and AJ Tibando
Kanika: It’s hard to imagine that it’s been three years since Social Journal was born.
What initially started as a blog to share ideas and stories grew into something much much greater.
Looking back, the first year can be generalized as dipping our toes in the water: testing out our ideas, building our initial team, establishing a support network, and releasing our closed Beta for our community to sample. As our experimenting began generating lots of positive feedback, we felt comfortable enough in our second year to jump into the deep end of the swimming pool.
It started by us launching our open Beta in a big way at the SociaLIGHT conference and within a few months, we were ready to take SoJo out of Beta and trust that our community would help build it out along the way. SoJo’s team of dedicated volunteers came together and a real organization started to take shape.
If Year One was about dipping our toes in the water and Year Two about jumping into the deep end, it’s fair to say this past year was like getting thrown into the ocean with the sharks, rough waters, and no safety net.
For starters, the year kicked off with a major burnout and a lot of frustration. I finally admitted that I was stretched too thin and that it was no longer sustainable or realistic for SoJo to be run solely with part-time unpaid volunteers. With momentum picking up, we needed a dedicated full-time team of paid staff to carry us through our next phase of development.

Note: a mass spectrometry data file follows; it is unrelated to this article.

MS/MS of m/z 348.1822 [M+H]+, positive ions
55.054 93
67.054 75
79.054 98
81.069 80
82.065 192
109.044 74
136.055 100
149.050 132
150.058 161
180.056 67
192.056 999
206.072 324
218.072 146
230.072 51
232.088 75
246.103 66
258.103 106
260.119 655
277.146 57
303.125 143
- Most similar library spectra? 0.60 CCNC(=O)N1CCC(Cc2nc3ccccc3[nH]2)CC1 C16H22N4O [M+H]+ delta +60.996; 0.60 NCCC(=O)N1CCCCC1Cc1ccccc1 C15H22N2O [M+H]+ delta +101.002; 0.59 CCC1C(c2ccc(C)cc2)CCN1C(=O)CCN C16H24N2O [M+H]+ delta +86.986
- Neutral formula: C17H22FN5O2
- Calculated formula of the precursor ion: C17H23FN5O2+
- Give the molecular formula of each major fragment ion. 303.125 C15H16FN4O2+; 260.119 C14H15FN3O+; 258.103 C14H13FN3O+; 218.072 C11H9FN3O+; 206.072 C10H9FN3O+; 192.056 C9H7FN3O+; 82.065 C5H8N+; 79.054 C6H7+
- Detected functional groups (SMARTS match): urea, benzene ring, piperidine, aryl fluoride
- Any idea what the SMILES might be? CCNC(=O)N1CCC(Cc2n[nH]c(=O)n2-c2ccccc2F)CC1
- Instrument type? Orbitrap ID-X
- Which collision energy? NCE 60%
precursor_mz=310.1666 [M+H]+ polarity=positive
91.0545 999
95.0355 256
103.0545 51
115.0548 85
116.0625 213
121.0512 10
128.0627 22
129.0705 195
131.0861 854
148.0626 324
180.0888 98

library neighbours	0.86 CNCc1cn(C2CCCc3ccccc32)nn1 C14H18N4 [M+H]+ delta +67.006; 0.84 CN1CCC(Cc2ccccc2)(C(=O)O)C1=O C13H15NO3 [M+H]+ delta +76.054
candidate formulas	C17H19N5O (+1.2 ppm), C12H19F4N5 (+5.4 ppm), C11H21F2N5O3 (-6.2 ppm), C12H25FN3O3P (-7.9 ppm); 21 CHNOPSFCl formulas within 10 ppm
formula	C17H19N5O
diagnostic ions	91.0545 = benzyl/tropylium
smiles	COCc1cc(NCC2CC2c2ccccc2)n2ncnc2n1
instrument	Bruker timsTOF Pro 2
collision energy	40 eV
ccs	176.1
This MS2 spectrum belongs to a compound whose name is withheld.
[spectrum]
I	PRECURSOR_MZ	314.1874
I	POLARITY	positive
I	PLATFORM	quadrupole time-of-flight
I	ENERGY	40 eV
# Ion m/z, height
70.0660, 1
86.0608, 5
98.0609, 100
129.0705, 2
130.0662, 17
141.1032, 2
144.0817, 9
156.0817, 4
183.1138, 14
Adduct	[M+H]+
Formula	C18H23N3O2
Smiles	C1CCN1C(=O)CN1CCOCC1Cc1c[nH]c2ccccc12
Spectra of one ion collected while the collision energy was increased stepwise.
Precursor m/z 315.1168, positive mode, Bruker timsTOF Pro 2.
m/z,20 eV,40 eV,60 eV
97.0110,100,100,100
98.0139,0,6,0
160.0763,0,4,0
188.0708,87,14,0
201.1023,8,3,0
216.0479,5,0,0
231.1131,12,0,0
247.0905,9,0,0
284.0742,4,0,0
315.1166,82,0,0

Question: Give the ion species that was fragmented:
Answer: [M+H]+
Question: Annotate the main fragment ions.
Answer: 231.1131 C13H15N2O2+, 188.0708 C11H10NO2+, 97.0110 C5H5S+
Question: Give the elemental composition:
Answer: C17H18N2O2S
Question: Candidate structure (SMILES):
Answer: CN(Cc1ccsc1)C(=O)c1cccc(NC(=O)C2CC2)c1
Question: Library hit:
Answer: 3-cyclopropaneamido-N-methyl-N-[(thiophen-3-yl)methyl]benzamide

So my top priority became fundraising. To be very blunt (and to keep with the water metaphors), fundraising for an early-stage social innovation start-up was like swimming upstream with jellyfish. Despite all your effort, you feel like you’re making no progress and getting stung at almost every conversation. It was incredibly exhausting and frustrating trying to convince people to listen to a message that they weren’t ready or interested in hearing and to preserve the little sanity and energy I had left, in the best interest of SoJo, by the end of 2012 I vowed to stop fighting.
Everyone on board SoJo believed that we were on the cusp of something big with our ideas. If the ecosystem within which we operated in wasn’t able to see or ready to support it, then we would just have to trust in ourselves and look for support elsewhere.
Our rockstar team also had some inevitable changes, with team members transitioning out and moving on to other opportunities. We took some risks by hiring high school co-op students, and other volunteers chose to come on board full-time, and we eventually began to introduce hierarchy into the organization.